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The Brutal Origins of Pit Fighting

pit fighting
Black Belt Plus

In 1986 John Hackleman opened a gym he named The Pit. That led to fighters who operated from this base being called pit fighters. The most renowned of those early pit fighters was Chuck Liddell, a martial artist who went on to become the UFC light-heavyweight champion.

Looking farther back in history, however, one comes across the term “pit fighting” in reference to a hard form of Hawaiian kempo — which at one time was known as kajukenbo, yet another hybrid martial art originating in Hawaii in the late 1940s. The name kajukenbo, of course, is formed from the first letters of the names of the arts that constitute it: karate, judo, jujitsu, kenpo and boxing. Not a bad mix at all!

Kajukenbo still survives under that original moniker, with some branches calling themselves Hawaiian kenpo. Note that Hackleman uses Hawaiian kempo with an “m” to emphasize the harder approach to training and fight- ing that he advocates. 

AS YOU’VE NO DOUBT noticed, the arts I’ve discussed so far are Eastern in origin. Pit fighting, however, also has a Western connection — specifically, with the system known as Frontier Rough and Tumble. To learn more, we must return to the phrase “pit fight- ing” in an effort to distinguish between what it means in modern parlance and what it used to mean to Welsh miners. 

To those miners, pit fighting was a far more brutal form of combat, one designed, strangely enough, to enter- tain. In Welsh, the term is written ymladd pwll‚ and much of our knowledge of it comes from a rugged boxer named Tommy Farr.

Farr — whose ring name of “the Tonypandy Terror” simply confounds the ears — is best-known for his controversial bout with heavyweight champ Joe Louis in 1937. Louis earned the 15-round decision, but there are those who saw it otherwise.

BACK TO THE TONY PANDY TERROR: Farr was born on March 12, 1913, in Wales. To be exact, he entered this world in a place called Clydach Vale, Rhondda. As many did during this time and around this locale, he started work while still young and became a coal miner.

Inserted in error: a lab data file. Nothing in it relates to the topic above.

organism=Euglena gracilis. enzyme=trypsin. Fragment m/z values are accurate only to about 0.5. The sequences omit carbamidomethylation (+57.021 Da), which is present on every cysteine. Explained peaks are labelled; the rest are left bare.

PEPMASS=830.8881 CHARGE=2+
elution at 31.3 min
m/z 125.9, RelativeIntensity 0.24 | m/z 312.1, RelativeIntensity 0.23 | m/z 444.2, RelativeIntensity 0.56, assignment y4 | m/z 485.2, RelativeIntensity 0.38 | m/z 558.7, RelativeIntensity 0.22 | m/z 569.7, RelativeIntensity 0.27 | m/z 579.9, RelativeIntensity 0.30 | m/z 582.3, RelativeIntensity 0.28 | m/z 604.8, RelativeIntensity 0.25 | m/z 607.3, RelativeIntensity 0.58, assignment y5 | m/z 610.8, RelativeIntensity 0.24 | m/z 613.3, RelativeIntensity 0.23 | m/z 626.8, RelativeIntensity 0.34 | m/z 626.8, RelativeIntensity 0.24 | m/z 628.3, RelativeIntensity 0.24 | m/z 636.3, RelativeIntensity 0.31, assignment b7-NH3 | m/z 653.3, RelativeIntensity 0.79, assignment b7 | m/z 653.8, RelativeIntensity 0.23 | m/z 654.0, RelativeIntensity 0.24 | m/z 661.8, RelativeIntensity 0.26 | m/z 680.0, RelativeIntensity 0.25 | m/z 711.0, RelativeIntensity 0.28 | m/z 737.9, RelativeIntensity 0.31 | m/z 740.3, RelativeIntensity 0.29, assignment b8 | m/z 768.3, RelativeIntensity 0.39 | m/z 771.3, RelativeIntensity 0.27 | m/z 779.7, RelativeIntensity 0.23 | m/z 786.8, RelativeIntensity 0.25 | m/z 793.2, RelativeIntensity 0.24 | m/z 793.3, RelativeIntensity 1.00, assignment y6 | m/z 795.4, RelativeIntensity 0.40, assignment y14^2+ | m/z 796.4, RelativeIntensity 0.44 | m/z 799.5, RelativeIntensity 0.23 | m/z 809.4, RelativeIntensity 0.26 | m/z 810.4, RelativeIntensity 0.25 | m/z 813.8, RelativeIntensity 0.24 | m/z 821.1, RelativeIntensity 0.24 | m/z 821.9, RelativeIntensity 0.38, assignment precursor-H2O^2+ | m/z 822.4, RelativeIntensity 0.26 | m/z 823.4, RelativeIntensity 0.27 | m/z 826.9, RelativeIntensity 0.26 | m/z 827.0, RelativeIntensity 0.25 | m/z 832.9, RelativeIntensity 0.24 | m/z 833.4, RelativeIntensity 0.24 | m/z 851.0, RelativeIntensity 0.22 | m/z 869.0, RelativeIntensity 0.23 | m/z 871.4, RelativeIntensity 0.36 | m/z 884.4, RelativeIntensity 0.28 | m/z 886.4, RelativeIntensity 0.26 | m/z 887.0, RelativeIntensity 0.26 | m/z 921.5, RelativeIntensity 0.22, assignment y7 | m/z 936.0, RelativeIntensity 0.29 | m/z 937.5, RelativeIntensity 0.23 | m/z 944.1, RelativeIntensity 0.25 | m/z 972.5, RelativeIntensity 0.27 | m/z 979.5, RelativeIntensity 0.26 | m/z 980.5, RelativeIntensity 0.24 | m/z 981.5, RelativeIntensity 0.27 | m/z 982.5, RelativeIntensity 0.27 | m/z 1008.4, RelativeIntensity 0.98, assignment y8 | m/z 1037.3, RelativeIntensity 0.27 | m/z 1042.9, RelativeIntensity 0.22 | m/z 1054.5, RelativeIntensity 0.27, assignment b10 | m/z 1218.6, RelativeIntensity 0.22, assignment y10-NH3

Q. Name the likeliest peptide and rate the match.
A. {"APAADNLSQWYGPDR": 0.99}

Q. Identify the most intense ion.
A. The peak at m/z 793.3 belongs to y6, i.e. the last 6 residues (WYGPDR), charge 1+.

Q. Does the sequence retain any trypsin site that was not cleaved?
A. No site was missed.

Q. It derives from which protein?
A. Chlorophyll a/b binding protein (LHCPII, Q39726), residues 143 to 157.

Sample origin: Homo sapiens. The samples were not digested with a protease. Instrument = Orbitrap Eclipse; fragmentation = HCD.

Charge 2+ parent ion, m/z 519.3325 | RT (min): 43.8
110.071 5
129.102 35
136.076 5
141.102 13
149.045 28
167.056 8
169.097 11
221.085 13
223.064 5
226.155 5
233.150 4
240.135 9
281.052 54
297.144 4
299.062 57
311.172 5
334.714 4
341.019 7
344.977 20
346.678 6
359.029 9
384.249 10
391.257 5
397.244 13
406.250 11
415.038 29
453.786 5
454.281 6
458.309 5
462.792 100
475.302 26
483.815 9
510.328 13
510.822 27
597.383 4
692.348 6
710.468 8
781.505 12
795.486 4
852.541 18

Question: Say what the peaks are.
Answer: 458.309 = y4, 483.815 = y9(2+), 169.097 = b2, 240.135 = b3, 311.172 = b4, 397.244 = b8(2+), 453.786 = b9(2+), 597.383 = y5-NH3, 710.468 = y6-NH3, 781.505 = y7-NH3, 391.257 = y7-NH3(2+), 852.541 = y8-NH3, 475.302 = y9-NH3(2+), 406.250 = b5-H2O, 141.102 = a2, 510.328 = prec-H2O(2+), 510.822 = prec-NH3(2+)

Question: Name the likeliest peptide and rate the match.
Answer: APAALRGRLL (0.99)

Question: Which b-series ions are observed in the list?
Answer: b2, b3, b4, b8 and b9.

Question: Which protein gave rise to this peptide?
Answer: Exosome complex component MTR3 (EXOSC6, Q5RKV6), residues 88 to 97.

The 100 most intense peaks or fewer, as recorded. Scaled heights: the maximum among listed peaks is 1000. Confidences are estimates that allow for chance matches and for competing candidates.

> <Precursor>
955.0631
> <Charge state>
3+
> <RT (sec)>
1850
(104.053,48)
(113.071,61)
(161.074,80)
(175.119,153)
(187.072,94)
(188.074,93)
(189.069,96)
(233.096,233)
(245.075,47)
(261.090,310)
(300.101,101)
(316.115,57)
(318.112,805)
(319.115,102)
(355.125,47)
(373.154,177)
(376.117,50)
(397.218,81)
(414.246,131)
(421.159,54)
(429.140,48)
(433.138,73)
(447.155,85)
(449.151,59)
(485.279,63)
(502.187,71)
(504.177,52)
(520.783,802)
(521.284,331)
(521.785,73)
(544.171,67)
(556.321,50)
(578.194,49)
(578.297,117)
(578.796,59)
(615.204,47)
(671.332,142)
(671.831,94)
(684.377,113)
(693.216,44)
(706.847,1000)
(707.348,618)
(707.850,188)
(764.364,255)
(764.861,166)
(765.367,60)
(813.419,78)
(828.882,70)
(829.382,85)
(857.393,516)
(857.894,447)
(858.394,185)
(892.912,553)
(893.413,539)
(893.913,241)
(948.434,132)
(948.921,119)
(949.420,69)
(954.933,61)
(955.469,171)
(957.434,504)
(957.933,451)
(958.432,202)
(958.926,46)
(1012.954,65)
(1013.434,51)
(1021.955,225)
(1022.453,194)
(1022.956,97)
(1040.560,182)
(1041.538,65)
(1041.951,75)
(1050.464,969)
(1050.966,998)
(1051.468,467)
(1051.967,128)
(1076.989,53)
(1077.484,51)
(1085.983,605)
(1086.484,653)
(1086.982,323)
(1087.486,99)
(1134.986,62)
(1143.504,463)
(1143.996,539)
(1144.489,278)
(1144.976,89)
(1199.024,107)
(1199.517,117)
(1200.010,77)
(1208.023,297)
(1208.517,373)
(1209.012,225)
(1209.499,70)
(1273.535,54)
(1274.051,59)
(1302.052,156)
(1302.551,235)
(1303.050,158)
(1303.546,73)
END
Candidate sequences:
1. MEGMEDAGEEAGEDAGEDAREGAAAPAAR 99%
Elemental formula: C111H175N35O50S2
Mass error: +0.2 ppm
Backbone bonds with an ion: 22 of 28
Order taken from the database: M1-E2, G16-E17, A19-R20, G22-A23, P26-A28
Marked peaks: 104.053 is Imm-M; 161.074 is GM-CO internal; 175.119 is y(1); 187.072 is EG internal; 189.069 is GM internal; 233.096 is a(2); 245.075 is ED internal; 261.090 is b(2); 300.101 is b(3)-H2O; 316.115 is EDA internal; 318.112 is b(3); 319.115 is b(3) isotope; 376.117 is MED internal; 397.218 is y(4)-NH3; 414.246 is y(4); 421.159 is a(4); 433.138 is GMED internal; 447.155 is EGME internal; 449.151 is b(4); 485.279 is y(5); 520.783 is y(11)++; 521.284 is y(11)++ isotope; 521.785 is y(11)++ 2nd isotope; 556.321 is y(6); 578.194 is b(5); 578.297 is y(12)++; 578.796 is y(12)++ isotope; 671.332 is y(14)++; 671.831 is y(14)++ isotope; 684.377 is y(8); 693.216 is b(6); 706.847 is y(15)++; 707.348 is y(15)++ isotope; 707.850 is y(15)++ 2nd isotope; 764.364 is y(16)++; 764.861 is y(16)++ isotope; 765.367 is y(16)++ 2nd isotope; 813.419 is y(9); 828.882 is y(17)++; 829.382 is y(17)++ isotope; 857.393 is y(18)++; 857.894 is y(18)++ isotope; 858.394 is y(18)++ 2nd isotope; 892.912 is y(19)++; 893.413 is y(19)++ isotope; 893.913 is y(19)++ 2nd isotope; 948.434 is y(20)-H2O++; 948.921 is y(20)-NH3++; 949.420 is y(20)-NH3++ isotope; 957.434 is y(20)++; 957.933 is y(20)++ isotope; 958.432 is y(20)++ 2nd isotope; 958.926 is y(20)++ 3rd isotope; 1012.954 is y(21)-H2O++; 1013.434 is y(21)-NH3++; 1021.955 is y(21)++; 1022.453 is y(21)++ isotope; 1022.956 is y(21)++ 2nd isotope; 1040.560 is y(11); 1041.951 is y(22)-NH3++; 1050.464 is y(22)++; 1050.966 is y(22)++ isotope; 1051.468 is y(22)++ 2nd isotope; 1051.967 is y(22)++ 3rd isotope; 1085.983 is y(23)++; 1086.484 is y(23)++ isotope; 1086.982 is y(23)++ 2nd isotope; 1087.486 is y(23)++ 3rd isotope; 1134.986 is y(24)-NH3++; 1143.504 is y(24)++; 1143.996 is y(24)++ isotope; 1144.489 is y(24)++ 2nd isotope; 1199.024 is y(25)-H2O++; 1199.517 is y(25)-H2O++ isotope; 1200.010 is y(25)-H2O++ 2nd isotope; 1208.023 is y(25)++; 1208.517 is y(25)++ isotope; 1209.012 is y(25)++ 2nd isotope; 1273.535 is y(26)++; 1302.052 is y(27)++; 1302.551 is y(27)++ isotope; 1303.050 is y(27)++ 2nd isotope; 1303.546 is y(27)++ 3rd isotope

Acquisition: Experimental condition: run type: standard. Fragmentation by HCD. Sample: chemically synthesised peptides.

How young? He was 12 years old. 

It’s been a fact of life forever that tough occupations + tough lads = tough men, and Farr was no excep- tion to that rule. He was working underground when one of the not- so-uncommon explosions ripped through a mine, and he wore the scars from that unfortunate incident until the day he died.

By now, you’re probably wondering what those tough Welsh miners did for recreation during their downtime. Well, it seems they indulged in a bit of pit fighting — and we’re not talk- ing kajukenbo or Hawaiian kempo or kenpo. What exactly does pit fighting mean in this context? Farr described it thusly:

Two holes were dug waist deep approximately 2 feet apart. One contestant entered each hole, after which the men faced each other and commenced to battering. Unable to flee or even duck effectively, the combatants unleashed their strikes and attempted to block to the best of their ability.

Victory came when one man, in his hole, so incapacitated the other, in his hole, that he could no longer fire back. The result: The hardest-hitting man who was willing to slam while stand- ing waist deep in a hole in the ground usually prevailed. Keep in mind that not being able to fall after receiving a stunning blow or immediately after being knocked out meant that the loser undoubtedly endured a bit more punishment than does any modern- day boxer or MMA fighter. Ah, the grand ole days of good, clean fun!

Farr went on to enjoy a fine ring career, and one cannot help but presume that pit fighting aided his upper-body defensive game and bolstered his fighting spirit by the sheer grit of the endeavor.

THE FOLLOWING are a few exercises that might shake up your game and lend you a bit of Tommy Farr-ness without actually requiring you to stand in a hole and take a shot to the mouth.

SHOELACE DRILL: Tie your shoelaces together and work the heavy bag, the pads or your sparring partner. Strive to stay stock-still with respect to footwork.

BOX DRILL: Stand inside an 18-inch-by- 18-inch square and work the heavy bag and pads. Again, engage in light sparring if you’re able. 

PAPER DRILL: Stand on two sheets of notebook paper with one foot on each sheet. Work the heavy bag, the pads and light sparring. The goal is to not lift either foot off the paper. A trans- gression will be seen immediately.

ONE-HAND BOWIE DRILL: There’s a legend that notorious frontiersman Jim Bowie once engaged in a knife duel in which each participant held a knife in his lead hand and held one end of a rope or chain in the other. You can substitute a boxing glove for the blade. You’ll have more mobility than in the previous drills, but this “free- dom” is more than made up for by the push-me/pull-you aspect of the tug of war.

Even if you cannot, or do not, desire to engage in a true pit fight, these drills can go a long way toward shak- ing up your game and providing a taste of what standing-in-a-hole strictures were like.

Mark Hatmaker’s website is

This article originally appeared in a 2020 issue of Black Belt Magazine.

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